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Wednesday, 3 September 2014

Marks along the way

This is a review of Stations of the Cross (Kreuzweg) (2014)

More views of - or before - Cambridge Film Festival 2014 (28 August to 7 September)
(Click here to go directly to the Festival web-site)

3 September

This is a review of Stations of the Cross
(Kreuzweg, which means ‘way of the cross’) (2014)

Forget the cinematographic limitation that actually gives one nearly fourteen single takes in tableau style (only eleven where the camera simply does not move) : after the first, where one has one’s doubts*, it is more liberating to the inventiveness of writers Dietrich and Anna Brüggemann (he directs) than one could imagine – not least as the structure mirrors the fact that when the way of the cross is set out, in or around a church, an image to capture the frozen moment in time usually accompanies each step along it, for purposes of contemplation.

That restriction of a static camera-position, broken only incidentally in those few places, does really concentrate the mind and the emotions wonderfully on the amazingly telescoped ambit of the film’s story, starting with a final lesson with the priest to prepare for confirmation. *As that is the first scene, maybe it is not important that at least one (maybe two) of the candidates does not seem to contribute to answering the questions posed by Father Weber – certainly the girl at the far right-hand end of the table does not, and does nothing other than look more or less straight ahead, occasionally moving her hands, and she seems (as, to an extent, does the boy to her right) like a makeweight. (She does not appear again until they are in a pew together for the confirmation address.)

A small hesitation (even if it did make one doubt that the Oulipo-type richness-in-restriction was going to be effective), because the rest of the film is a compelling account of a very short period in Maria’s life, who is one of the candidates, and whose family is part of a fundamentalist Roman Catholic church that names itself after St Paul and rejects changes such as those brought in by The Second Vatican Council (so they still use Latin forms of absolution, etc.). Some in the audience were, rather inappropriately, laughing, as if this were a broad comedy, seemingly unaware that such beliefs (and the systems that keep them operative) are part of life in continental Europe**.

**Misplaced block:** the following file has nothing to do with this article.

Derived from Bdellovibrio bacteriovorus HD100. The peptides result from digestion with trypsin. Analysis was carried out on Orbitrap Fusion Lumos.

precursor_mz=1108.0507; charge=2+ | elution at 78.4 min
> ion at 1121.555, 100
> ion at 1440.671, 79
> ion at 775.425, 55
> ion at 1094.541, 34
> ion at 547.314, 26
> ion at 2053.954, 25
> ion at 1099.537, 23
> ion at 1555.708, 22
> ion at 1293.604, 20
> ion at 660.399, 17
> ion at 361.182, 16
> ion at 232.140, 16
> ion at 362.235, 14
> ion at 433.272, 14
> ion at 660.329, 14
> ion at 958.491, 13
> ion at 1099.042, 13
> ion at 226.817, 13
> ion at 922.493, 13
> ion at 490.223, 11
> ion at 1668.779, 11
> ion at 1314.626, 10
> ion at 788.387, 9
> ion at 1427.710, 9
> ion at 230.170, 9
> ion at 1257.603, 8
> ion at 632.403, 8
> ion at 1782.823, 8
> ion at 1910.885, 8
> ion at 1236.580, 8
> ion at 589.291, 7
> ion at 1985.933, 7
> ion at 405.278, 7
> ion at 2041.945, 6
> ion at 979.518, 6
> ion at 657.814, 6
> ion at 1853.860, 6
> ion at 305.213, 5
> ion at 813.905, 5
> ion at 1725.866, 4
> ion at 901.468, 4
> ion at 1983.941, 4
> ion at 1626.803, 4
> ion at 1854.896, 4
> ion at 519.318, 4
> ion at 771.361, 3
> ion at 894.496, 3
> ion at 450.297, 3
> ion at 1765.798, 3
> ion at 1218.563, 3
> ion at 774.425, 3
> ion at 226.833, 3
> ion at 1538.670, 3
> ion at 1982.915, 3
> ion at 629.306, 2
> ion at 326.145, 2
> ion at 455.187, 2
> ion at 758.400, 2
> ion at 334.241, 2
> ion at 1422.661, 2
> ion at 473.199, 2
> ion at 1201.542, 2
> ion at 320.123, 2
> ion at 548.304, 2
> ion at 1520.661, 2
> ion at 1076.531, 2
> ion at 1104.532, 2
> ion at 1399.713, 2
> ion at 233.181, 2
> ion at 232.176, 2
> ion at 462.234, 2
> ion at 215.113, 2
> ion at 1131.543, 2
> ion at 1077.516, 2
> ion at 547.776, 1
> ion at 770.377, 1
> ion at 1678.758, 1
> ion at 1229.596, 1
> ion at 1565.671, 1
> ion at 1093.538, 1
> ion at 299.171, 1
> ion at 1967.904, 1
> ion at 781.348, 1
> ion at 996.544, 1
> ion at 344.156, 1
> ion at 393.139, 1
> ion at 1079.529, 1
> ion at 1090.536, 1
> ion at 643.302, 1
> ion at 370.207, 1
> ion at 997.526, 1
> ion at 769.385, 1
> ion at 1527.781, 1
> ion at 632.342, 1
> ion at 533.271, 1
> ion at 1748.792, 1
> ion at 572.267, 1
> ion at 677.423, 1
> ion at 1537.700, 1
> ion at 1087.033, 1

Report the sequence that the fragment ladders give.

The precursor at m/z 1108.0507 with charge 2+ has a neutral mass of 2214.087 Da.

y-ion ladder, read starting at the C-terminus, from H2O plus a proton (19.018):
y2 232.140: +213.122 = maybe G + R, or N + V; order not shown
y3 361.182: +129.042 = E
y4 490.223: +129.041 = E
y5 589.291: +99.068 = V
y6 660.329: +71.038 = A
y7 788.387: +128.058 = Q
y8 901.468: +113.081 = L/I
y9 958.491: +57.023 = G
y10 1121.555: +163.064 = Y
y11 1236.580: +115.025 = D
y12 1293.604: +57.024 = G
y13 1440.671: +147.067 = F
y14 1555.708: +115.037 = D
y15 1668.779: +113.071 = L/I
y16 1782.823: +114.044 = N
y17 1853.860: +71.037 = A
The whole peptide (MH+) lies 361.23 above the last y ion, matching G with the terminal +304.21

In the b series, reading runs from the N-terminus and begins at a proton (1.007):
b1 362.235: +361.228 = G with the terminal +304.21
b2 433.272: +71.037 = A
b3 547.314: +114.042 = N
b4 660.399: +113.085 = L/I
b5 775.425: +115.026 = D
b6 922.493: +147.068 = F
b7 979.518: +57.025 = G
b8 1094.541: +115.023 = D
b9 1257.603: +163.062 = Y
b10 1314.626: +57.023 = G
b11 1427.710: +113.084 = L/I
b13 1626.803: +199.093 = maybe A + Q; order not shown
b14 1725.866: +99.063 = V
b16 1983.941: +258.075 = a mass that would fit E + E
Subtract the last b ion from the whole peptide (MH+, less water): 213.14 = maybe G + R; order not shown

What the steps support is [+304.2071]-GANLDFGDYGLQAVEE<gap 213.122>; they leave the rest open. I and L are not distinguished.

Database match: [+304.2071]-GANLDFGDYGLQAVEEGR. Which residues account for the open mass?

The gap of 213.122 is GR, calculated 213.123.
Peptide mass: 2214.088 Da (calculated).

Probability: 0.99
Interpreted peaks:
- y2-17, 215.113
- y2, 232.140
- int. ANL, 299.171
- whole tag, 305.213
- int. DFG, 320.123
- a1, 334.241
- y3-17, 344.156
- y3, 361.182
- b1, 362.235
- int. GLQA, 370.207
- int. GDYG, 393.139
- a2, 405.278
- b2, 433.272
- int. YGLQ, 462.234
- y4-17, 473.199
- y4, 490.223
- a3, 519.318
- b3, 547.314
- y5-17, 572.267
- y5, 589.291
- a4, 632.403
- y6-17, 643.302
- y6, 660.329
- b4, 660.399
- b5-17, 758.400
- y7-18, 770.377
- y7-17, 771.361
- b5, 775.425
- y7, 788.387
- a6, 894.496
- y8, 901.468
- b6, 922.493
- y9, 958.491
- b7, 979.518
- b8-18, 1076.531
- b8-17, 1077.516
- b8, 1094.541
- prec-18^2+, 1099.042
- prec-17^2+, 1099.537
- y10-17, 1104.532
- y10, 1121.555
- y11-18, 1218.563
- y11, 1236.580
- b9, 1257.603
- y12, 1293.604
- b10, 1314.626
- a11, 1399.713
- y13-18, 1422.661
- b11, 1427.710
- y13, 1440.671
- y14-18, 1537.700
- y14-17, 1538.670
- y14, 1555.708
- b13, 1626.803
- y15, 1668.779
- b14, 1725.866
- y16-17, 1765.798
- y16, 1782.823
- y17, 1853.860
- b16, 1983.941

The film cries out to be watched. There is a second chance to do so at Cambridge Film Festival (@camfilmfest) / #CamFF 2014 on Thursday 4 September at 2.30

Why should it be seen ? Here are some observations :

* Lea van Acken (Maria), Florian Stetter (Fr. Weber), Franziska Weisz (Maria’s mother) and Lucie Aron (Bernadette) are exceptionally strong – with the only hesitation about cast being as already mentioned

* The clarity of the script and of its delivery mean that one senses all the nuances of Maria’s family and its belief-system, not least her relationship with the dominant mother, and her attempt to fit in with the high demands of living the good life within their church

* Key scenes are at the doctor’s and, afterwards, when Maria is with Bernadette, the au pair

* Before them, the conflict (external) of a group photograph during a walk, and (internal) of Maria’s confession prior to confirmation – the energies, the dynamics, are often laid bare as much by how things are spoken, as well as by what is not spoken

* The power of this film grows and grows – if it does not have tears rolling down one’s cheeks in the closing tableaux, perhaps the film never can achieve that, but it certainly can

For a spoilery Postscript, following that second viewing, click here


* Please see below (where asterisked).

** One doubt here : whether they would have sung the sort of chorale that we hear in the service, and seemingly have approved of Bach’s Chorales, although he was a Lutheran. (Some opposition to Vatican II has also rejected music in worship as a whole.)

Unless stated otherwise, all films reviewed were screened at Festival Central (Arts Picturehouse, Cambridge)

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